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Landmark Commission blocks Co-op request to re-locate historic home

Friday, July 26, 2013 by Elizabeth Pagano

University Co-op’s plans to develop its land in West Campus were thwarted in a new way at Monday night’s Historic Landmark Commission meeting.


Earlier this year, the Co-op was unsuccessful in obtaining a variance that would allow removal of a heritage tree on the property. Both the Environmental Board and the Planning Commission rejected the variance. (See In Fact Daily, April 3)


As zoned, the Co-op would theoretically be able to build up to 20 stories on the lot at 507 West 23rd Street. But in addition to the heritage tree, the lot is home to one of Austin’s historic landmarks, and plans to move the Dabney-Horne House from West Campus to East Austin gained no traction at the Historic Landmark Commission, who voted unanimously against the relocation.


The house was built in 1883 and is most significantly associated with Robert Lewis Dabney and Stuart Walsh Horne. Horne was a professor at the University of Texas at Austin and Dabney helped found the Austin School of Theology, and allegedly designed the house.


The University Co-op has owned the property since the mid-1970s. The house was zoned historic in 1992. In conjunction with a rezoning to General Office- Conditional Overlay, a restrictive covenant was placed on the property. That covenant stipulates that the house is to remain on the property.


The owners will need City Council approval to lift the restrictive covenant and move the house to a lot at 2923 East Martin Luther King Blvd.


Historic Preservation Officer Steve Sadowsky said the site was not appropriate.


The buyer, who was represented by Donna Carter of Carter Design Associates, explained that the site was not their first choice, but they had struggled to find a lot big enough to hold the 70-foot wide house in a competitive real estate market. (Previous postponement of the case had already led to another lot falling through. Carter showed a picture of a house already being constructed on that property.)


Carter explained they had a second choice for the relocation on East 13th Street, but that lot would require the house to be oriented incorrectly, with the front porch facing to the side.


“This is a particularly difficult presentation for me to make,” said Carter. “We all understand that this is not the ideal solution.”


Carter noted that at the time historic zoning was placed on the house, the University Neighborhood was in the midst of a development battle in the neighborhood that had since been settled by the creation of the University Neighborhood Overlay.


“This house is a remnant of the old fight,” said Carter. “We can stand on a certain set of ideals and really take the high ground…Or we can work to save the bricks and sticks. Because right now we do have a prospective buyer who is willing to put the money into it.”


Carter said maintaining historic zoning on the house through a move would guarantee that the house would be restored in cooperation with the city and commission. She expressed fears that, if purchased by someone else, it would be allowed to “melt into dust” where it now stands.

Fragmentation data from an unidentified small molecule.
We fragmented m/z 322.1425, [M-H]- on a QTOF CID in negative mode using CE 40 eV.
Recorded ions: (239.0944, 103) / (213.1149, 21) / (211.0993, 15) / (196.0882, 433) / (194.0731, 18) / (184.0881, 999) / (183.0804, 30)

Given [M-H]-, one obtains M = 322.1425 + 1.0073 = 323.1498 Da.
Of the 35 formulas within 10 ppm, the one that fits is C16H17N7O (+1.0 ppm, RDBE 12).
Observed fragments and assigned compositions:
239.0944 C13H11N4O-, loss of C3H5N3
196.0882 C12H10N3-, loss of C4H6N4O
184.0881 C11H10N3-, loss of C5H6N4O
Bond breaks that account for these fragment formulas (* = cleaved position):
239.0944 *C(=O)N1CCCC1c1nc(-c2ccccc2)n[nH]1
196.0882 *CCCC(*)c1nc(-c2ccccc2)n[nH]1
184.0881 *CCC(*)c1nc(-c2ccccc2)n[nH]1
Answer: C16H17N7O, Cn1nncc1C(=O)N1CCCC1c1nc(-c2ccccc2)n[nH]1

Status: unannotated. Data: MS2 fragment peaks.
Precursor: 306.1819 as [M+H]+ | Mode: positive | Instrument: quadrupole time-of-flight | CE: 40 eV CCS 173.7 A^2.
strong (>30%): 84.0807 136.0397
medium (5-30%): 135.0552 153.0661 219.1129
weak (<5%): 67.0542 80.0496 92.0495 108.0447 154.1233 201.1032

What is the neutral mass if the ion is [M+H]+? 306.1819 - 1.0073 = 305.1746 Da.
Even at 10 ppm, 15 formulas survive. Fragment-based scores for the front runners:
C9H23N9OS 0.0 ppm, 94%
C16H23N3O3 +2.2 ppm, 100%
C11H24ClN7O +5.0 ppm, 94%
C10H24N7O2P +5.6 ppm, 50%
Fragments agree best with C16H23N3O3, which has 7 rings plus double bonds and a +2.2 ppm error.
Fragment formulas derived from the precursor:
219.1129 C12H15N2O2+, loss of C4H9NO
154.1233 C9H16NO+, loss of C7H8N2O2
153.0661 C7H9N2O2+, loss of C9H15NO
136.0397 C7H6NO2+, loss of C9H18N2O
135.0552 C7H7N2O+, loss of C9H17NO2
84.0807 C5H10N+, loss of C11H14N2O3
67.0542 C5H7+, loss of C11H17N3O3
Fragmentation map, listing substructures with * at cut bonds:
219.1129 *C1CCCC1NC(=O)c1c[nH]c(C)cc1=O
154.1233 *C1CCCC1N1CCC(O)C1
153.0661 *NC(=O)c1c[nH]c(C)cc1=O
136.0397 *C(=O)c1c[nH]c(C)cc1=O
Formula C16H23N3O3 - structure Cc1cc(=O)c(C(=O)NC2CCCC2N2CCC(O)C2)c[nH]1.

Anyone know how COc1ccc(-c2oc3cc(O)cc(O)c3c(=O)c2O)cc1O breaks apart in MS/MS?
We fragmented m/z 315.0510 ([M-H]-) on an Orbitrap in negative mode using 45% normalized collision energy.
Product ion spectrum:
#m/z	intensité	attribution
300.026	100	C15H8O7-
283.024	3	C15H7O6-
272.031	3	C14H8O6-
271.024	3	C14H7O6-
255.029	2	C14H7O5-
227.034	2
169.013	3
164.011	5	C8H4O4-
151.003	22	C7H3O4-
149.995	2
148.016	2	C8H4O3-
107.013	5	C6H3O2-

James Kielty, who is the Chief Financial Officer of the University Co-op, told the commission that they were in dire financial straits and needed to develop the property. He emphasized the co-op’s role in the community, saying the non-profit employs over a hundred people, paying them a living wage and full benefits.


“To sell this property is extremely important to us, just to keep this company going in at least the short term,” said Kielty.


Sarah Crocker, who was representing adjacent neighbors Catherine and George Cary, spoke against relocating the house. She pointed out that there were many historic houses nearby, including her clients’. Crocker said the notion that the character of the area had changed enough to warrant moving the building was somewhat absurd, considering the parking garage that changed the character is owned by and was built by the University Co-op in 2006.


“If the area has been stripped of character, it’s been stripped by the very people that are up here talking to you,” said Crocker. “This area is primarily going to be high rises, and we all know that. But does that mean that we have to scrape the earth of everything up there just for density?”


Crocker said she was in favor of density in the area, but aware that there were clear exceptions made to preserve important historic structures in the district.


“This is located in an area of the UNO subdivision that basically doesn’t have rules. It’s an area where the most dense development is supposed to go. It’s almost a perfect scorched-earth policy,” said Crocker.


Sadowsky recommended against relocation of the houses. He acknowledged that historic landmarks had been moved in the past for preservation purposes, but they were moved prior to being designated historic landmarks.


Preservation Austin (formerly the Heritage Society of Austin) also opposes moving the house.


The Historic Landmark Commission members unanimously agreed, voting 4-0 to deny the relocation. Chair Laurie Limbacher and Commissioners Dan Leary and Leslie Wolfenden Guidry were absent.


“From my perspective, it sets a dangerous precedent for us as a commission to support anything that would go against such a covenant,” said Commissioner Andrea Roberts.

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